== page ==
Andrew Van Fossen, ’06, clearly remembers winning second place in a regional high-school math competition. It was a big moment in his life, equivalent to making the all-state basketball team. But unlike the sports stars at his school, Van Fossen returned to school to nothing, not cheering, not a parade or pep rally, not even a decorated locker.
“No one cared,” says Van Fossen, now 40, who lives just outside Greensboro, North Carolina, with his wife, Kathryn Van Fossen, ’07, and their two children, aged 3 and 6.
Van Fossen decided that when he grew up, he’d change the game. Last year, Van Fossen volunteered to create a math competition in a North Carolina school district for fourth and fifth graders to get them excited about math and reward them for their enthusiasm. He wanted to make sure it covered all the bases. Top math competitors? Check. Big prizes, complete with cheering? Check. The opportunity to learn? Check. The Summerfield Open was everything a mini Van Fossen would have wanted.
Van Fossen invited the top fourth- and fifth-grade math students to enter into the yearlong tournament, taking one test a month. Whoever got the highest score based on their five best tests by the end of the year would get $500, followed by $350 for second place and $150 for third place.
The competition started small. At the first test, there were just 30 students. “When I got in front of the kids, I cranked the volume up to 1,000, and I wore my T-shirt that said, ‘I’m kind of a big deal,’” Van Fossen says. Word spread: Van Fossen was making math fun. By the next test, there were a handful more who showed up, and by February, there were about 60.
We have challenges in society, and here was this opportunity at this school, where we could get the kids excited about math.
The three students in the running for first place by the middle of the year were girls, and one of those girls was from a racially and economically diverse school that didn’t tend to be recognized for its academics. When Van Fossen originally asked the gifted-math teacher at that school to send over some students, she was hesitant, concerned that the material might be too advanced for them.
But Van Fossen told her to send them anyway. “It kind of broke my heart—I believe we have challenges in society, and here was this opportunity at this school, where we could get the kids excited about math, and if it lit a spark, they could get a job making them $150,000. I was praying, ‘Please let the kids do well, and let this group do well.’”
To do well, the kids not only have to be good at math; they also have to be able to translate their skills into finance or into practical knowledge, because Van Fossen is “horrified by the lack of financial knowledge in our country.” So for example, an easier question on the test could be: If you want to buy an $80 calculator, and you have $20 saved, and you make $4 per week, how long will it take for you to earn enough to buy the calculator?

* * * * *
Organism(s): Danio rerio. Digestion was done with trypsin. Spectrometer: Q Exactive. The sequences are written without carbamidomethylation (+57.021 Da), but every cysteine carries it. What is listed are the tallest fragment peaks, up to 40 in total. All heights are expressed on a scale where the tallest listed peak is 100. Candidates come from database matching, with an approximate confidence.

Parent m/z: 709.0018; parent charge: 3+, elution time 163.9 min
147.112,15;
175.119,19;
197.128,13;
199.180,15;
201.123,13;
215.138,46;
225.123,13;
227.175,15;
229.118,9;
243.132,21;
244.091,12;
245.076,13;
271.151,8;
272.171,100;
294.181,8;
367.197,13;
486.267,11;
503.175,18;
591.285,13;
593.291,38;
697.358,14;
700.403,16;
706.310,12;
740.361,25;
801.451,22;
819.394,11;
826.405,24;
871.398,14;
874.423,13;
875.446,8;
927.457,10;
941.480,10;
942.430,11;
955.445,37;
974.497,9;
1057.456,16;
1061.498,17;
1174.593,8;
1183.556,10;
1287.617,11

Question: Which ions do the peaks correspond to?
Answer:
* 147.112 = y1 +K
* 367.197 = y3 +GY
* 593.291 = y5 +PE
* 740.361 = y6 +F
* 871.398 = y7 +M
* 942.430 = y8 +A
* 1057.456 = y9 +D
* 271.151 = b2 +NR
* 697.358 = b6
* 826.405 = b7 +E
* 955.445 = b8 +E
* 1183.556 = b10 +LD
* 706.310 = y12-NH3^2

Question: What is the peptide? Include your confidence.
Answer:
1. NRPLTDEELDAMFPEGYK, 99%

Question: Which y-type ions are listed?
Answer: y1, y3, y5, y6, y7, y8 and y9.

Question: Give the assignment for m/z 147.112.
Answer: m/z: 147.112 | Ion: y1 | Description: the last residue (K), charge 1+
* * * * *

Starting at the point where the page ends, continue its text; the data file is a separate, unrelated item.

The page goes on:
Van Fossen credits the math and analytics he learned while a student at Chicago Booth with enabling him to retire from his career at the age most others are still climbing the corporate ladder.
“I had a class that was all hard-core math, using statistics to figure out what was going on with the stock market,” he says. “Knowing that, and being able to use that with the other elements of my education, I was able to retire as a multimillionaire in my mid-30s, and I was able to take on other projects.”
Retiring so early as director of sales operations at Minneapolis-based Medtronic allowed Van Fossen to start this program. He hopes the competition will continue a cycle of kids getting better at math and using their success to make a change, much as Van Fossen was able to do. “These kids are going to save the world; they’re going to cure cancer, and if they cure cancer, we’re going to benefit from that,” says Van Fossen. “If you look at the University of Chicago, it’s going to be the place where a few of the kids go, and it’s where a tremendous amount of cancer research is done. [The University of Chicago] is really the central hub of a cycle of ‘Let’s get people really smart to make life better,’ which allows us to make kids smarter, which allows us to get them into the University of Chicago to make the next best thing.”
—By Danielle Braff